Traditional Drug to Biologic: A Change 10 Years in the Making

In contrast to the conventional drug approval pathway in which drugs are reviewed under a New Drug Application (NDA), approval of a biological product is done under a separate pathway known as the Biologics License Application (BLA). Examples of biologics include therapeutic proteins such as insulin, monoclonal antibodies, vaccines, and blood-derived products. While the NDA and BLA processes are similar, they are not identical. The typical generic drug provisions (e.g., same active ingredient, bioequivalence) do not apply to BLAs. Instead, the single biological product already approved by the United States (US) Food and Drug Administration (FDA) is referred to as the reference product; the new potential biosimilar is then compared to the reference product. For approval as a biosimilar, the manufacturer must demonstrate that the agent is highly similar with no clinically meaningful differences.

In July 2018, the FDA released their Biosimilar Action Plan, described by then FDA Commissioner Dr. Scott Gottlieb, as “aimed at promoting competition and affordability.” Then, in December 2018, the FDA announced the plan to transition biological products that were historically regulated as drugs and approved via NDAs to the biologics pathway, taking effect in March 2020. These products include insulin, human growth hormone, and glucagon, among others. This change was mandated by Congress in the 2009 Biologics Price Competition and Innovation Act, which allowed 10 years for the transition. When considered as drugs under the NDA pathway, it was virtually impossible to develop a generic equivalent due to the nature and the inherent variation in the manufacturing process of these products. On March 23, 2020, the FDA issued a statement noting that this change is now in effect.

However, in the US, even if an agent is determined to be biosimilar, it is not automatically interchangeable (a process by which a product can be substituted for another without the approval of the prescriber). For a biosimilar to be considered interchangeable by the FDA, it must meet even more rigorous requirements and be approved as interchangeable. For products that are biosimilar but not interchangeable, the prescriber still needs to write for the specific product. In addition, even if determined to be interchangeable by the FDA, state pharmacy laws may further regulate what substitutions may be made at the pharmacy level without the approval of the prescriber. Just as a listing of generic equivalents is available through the FDA in their Orange Book, the FDA lists biologics and any respective biosimilars in their Purple Book. Recently converted to an online database format, the Purple Book provides details on reference products, their corresponding approved biosimilars, and whether or not the biosimilar is interchangeable. To date, no biosimilar has been designated as interchangeable.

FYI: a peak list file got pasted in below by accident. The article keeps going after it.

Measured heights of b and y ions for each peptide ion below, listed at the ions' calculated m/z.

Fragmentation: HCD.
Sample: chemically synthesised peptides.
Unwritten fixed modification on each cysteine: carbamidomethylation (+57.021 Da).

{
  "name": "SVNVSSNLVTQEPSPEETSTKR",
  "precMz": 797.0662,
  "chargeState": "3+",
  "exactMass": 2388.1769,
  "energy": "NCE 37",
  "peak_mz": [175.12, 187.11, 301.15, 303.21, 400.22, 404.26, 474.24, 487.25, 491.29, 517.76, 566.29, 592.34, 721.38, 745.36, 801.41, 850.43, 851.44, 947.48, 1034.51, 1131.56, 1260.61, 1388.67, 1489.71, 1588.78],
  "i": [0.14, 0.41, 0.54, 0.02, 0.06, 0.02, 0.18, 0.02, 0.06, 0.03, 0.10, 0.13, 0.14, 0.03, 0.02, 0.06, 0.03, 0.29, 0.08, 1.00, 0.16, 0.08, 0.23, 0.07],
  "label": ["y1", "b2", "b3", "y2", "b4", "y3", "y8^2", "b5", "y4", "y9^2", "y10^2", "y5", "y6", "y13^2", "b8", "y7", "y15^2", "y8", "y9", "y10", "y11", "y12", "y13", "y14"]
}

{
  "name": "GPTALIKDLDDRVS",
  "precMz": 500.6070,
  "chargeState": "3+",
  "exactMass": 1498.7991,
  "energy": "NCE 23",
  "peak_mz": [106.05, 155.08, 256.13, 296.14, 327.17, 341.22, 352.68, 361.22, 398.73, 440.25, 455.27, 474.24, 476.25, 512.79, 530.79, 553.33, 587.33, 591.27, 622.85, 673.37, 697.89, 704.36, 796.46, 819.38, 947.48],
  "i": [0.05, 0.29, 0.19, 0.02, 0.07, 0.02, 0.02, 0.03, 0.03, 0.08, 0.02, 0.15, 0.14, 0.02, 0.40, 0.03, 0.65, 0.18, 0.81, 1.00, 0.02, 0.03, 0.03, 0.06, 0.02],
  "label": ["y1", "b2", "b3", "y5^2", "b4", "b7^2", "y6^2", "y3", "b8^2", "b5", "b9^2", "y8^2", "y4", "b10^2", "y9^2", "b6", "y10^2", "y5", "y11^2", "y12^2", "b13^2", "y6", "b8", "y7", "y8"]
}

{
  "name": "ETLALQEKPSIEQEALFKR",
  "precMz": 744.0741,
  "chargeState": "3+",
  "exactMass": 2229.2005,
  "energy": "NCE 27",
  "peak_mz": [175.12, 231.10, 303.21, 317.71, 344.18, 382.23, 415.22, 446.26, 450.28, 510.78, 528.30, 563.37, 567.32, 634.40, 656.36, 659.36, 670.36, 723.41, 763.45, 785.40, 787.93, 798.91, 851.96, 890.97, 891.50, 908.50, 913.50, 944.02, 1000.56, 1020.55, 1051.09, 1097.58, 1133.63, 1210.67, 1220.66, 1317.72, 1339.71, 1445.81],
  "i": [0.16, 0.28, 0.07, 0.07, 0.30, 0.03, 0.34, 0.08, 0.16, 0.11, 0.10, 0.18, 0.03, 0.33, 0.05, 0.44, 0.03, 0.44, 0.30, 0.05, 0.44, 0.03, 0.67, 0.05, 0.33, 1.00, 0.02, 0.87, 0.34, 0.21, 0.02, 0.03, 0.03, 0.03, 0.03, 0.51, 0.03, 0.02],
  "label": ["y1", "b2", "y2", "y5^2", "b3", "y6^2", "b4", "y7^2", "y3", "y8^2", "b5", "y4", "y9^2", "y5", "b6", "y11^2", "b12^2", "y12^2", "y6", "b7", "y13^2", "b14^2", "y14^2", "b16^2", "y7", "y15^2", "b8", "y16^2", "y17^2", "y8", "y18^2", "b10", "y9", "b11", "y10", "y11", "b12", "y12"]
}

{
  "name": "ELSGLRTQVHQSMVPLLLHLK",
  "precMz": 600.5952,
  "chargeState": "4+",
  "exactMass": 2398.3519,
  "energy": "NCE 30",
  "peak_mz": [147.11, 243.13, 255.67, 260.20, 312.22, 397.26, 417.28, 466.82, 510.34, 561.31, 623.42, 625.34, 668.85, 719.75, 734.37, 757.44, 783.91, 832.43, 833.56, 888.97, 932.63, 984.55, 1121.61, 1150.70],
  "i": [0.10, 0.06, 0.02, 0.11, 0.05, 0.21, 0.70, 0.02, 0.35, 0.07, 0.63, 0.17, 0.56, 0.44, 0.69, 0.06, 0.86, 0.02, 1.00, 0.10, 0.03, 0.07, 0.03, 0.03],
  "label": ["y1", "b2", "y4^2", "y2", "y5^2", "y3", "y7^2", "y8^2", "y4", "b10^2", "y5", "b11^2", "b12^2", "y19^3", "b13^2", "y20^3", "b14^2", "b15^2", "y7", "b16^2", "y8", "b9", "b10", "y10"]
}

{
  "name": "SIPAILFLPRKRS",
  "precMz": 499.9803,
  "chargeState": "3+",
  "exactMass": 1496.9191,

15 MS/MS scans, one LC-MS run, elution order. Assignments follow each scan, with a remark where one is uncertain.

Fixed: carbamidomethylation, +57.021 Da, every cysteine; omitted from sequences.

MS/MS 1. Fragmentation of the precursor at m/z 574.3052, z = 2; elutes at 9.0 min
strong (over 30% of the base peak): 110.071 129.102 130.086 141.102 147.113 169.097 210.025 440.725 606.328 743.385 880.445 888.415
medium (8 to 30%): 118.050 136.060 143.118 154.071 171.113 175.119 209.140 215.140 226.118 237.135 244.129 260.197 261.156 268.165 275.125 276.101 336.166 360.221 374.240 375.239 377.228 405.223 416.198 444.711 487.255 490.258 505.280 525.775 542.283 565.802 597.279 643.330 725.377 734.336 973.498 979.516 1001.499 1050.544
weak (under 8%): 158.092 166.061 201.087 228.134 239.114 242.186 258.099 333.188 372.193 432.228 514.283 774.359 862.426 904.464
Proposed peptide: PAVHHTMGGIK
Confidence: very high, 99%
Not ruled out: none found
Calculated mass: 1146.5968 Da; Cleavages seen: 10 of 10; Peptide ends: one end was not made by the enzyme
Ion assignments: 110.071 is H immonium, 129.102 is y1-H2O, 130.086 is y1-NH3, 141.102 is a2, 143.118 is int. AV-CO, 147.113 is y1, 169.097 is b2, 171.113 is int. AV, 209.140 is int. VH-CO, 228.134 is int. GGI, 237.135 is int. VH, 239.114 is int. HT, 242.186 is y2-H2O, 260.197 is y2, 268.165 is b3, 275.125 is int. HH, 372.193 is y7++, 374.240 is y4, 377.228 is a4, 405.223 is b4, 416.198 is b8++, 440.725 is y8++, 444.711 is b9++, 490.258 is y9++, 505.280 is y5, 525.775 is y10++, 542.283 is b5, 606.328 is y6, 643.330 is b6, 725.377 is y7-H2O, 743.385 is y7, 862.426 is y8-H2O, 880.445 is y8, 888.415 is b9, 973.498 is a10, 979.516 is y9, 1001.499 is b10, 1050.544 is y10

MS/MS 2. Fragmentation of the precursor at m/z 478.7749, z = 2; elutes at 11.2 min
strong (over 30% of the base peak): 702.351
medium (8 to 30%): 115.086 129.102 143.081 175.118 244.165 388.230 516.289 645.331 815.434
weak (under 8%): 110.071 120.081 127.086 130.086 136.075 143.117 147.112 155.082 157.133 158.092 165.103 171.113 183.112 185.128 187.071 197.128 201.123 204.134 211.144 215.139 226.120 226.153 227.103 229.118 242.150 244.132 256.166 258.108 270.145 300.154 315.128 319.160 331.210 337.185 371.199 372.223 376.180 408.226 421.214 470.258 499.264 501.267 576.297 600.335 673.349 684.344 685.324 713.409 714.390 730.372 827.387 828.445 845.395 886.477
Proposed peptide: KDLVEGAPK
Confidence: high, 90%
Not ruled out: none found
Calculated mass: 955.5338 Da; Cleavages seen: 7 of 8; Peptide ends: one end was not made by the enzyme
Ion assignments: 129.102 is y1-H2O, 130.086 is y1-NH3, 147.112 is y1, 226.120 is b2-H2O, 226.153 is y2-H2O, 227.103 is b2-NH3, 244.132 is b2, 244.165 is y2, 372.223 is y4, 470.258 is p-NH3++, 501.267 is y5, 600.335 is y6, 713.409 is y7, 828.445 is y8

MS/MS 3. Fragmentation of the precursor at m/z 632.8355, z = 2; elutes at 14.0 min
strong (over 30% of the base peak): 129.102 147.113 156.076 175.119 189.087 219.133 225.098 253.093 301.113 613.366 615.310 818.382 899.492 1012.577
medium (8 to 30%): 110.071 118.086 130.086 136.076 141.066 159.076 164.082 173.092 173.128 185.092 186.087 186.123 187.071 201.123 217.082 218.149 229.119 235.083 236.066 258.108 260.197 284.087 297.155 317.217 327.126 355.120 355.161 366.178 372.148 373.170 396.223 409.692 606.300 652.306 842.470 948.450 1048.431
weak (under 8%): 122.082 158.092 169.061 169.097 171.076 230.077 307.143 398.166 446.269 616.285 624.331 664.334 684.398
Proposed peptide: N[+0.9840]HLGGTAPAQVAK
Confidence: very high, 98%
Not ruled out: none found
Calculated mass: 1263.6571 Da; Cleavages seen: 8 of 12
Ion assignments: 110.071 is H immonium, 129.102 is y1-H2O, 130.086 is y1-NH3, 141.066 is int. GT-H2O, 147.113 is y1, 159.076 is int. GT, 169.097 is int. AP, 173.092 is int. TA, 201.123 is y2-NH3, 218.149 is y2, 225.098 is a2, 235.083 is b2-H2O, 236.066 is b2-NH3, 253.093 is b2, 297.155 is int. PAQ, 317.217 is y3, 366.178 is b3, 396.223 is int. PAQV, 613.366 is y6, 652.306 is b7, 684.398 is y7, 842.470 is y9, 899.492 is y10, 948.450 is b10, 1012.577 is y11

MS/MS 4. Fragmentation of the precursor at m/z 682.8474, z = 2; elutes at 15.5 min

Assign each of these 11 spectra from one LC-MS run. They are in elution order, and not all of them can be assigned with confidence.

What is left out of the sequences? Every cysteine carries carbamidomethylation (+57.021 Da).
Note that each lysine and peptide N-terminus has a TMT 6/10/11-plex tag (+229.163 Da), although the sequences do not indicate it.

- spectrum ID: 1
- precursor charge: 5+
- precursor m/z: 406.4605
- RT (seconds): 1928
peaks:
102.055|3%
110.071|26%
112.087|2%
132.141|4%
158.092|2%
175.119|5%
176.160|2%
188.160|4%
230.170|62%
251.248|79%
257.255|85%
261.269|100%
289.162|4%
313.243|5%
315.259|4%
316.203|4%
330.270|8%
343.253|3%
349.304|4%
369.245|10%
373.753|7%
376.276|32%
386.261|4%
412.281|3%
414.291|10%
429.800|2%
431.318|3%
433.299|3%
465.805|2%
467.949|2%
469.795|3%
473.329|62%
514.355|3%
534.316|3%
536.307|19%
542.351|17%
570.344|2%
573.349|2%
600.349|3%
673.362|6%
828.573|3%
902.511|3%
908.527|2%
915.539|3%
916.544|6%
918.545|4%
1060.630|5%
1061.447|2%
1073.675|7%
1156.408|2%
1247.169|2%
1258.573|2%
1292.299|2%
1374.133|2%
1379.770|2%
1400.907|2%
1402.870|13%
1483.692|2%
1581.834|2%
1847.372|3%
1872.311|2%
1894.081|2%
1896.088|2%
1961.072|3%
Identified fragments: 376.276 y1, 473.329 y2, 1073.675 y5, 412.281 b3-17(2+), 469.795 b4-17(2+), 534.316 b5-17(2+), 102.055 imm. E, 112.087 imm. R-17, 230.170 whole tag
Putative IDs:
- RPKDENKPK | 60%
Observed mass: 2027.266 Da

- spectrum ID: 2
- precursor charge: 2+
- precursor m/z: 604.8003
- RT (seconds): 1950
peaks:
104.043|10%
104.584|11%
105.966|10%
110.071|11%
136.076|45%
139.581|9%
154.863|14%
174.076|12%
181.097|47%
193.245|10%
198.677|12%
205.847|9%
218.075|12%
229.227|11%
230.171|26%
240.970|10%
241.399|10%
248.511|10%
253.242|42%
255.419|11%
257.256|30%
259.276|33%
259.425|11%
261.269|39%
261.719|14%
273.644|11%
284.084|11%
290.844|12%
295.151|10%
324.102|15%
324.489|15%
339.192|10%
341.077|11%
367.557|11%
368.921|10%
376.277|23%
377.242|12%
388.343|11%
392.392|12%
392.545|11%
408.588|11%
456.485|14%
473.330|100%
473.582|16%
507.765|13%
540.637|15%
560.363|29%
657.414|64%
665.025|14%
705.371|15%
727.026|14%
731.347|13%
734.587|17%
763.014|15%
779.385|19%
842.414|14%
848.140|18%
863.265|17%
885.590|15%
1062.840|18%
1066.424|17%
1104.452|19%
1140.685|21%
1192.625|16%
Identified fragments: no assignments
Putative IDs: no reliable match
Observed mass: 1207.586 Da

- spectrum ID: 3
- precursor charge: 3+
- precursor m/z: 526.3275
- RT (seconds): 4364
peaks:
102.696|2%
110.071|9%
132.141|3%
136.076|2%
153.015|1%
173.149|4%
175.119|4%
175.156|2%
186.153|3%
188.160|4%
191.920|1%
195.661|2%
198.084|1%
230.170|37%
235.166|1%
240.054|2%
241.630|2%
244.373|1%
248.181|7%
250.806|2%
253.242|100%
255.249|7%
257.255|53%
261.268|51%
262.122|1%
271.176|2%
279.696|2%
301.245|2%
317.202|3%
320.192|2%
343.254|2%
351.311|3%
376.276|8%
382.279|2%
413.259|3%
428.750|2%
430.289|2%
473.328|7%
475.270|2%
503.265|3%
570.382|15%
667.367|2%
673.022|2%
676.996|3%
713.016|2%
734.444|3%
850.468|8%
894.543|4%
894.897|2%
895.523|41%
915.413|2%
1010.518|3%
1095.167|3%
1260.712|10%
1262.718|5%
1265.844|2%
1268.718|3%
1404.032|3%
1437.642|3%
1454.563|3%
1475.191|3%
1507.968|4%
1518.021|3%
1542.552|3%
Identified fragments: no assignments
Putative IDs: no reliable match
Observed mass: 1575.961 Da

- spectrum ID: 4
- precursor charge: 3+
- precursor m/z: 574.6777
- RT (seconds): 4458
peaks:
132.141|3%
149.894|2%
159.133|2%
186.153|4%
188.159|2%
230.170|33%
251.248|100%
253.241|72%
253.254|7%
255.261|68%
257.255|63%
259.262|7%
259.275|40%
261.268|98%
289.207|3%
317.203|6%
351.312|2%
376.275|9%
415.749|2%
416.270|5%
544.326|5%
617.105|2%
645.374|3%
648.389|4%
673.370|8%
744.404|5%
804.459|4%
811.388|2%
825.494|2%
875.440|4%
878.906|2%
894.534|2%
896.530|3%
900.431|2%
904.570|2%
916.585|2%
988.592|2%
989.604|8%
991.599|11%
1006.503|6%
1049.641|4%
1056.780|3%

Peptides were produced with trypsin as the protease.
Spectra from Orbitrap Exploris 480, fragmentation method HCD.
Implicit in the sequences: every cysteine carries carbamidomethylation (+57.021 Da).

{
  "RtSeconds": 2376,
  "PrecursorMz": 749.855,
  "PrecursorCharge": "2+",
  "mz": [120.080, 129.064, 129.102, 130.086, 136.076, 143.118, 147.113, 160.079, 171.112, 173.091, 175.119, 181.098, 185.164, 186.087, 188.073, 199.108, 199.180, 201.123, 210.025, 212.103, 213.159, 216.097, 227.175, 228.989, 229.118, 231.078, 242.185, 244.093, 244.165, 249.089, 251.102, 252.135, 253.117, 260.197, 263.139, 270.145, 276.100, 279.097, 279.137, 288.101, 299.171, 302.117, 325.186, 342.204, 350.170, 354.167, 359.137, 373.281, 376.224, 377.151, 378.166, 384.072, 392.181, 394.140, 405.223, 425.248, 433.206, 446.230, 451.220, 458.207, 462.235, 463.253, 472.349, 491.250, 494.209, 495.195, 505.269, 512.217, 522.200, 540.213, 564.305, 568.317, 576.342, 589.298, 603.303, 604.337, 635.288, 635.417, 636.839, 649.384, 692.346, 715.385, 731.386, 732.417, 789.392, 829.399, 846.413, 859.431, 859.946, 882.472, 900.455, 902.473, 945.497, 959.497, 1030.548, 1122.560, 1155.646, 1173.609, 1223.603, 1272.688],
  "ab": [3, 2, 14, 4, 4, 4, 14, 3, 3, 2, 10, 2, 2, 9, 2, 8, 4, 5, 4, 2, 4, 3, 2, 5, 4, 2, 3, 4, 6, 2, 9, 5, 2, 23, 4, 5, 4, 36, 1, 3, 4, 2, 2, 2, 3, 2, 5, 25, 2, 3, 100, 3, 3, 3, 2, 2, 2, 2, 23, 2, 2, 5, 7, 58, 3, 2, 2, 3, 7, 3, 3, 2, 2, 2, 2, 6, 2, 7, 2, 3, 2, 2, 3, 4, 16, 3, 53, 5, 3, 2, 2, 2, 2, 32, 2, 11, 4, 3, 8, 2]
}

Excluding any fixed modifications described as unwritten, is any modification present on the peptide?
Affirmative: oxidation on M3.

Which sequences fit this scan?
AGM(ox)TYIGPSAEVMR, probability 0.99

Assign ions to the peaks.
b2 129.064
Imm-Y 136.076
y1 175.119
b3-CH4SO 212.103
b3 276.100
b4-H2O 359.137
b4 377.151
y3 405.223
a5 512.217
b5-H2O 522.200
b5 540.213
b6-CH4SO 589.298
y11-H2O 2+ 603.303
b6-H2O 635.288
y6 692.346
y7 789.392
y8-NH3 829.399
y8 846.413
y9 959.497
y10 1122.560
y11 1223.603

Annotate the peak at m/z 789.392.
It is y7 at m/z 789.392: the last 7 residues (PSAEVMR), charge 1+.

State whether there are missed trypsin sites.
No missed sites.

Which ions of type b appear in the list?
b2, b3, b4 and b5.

As described in a previous blog post, the cost of insulin has risen substantially, leading patients to take desperate measures. At a time of economic instability and health uncertainty, these access concerns are even larger. Now that these products have transitioned to the biologic approval pathway, once patent exclusivity has passed, biosimilars can be developed, evaluated, and approved. Moreover, biosimilars can be reviewed further and may be classified as interchangeable, which can further alleviate the burden by allowing substitution at the retail level depending on local laws. This landmark change can promote market competition, potentially driving increased availability and decreased cost. The FDA reports that even having one generic drug on the market can decrease prices to approximately two-thirds of the price without competition. Generally, initial list prices of launched biosimilars have been 15% to 35% lower than their reference products. Most importantly, in their announcement of this change on March 23, the FDA pledged that they are ready to review eligible applications to ensure efficient approval. Ultimately, this revised process will provide an opportunity for other manufacturers to introduce safe and effective product competition without clinically meaningful differences. While this may be challenging in light of the ongoing global pandemic, this change, 10 years in the making, offers hope for patients who use these medications.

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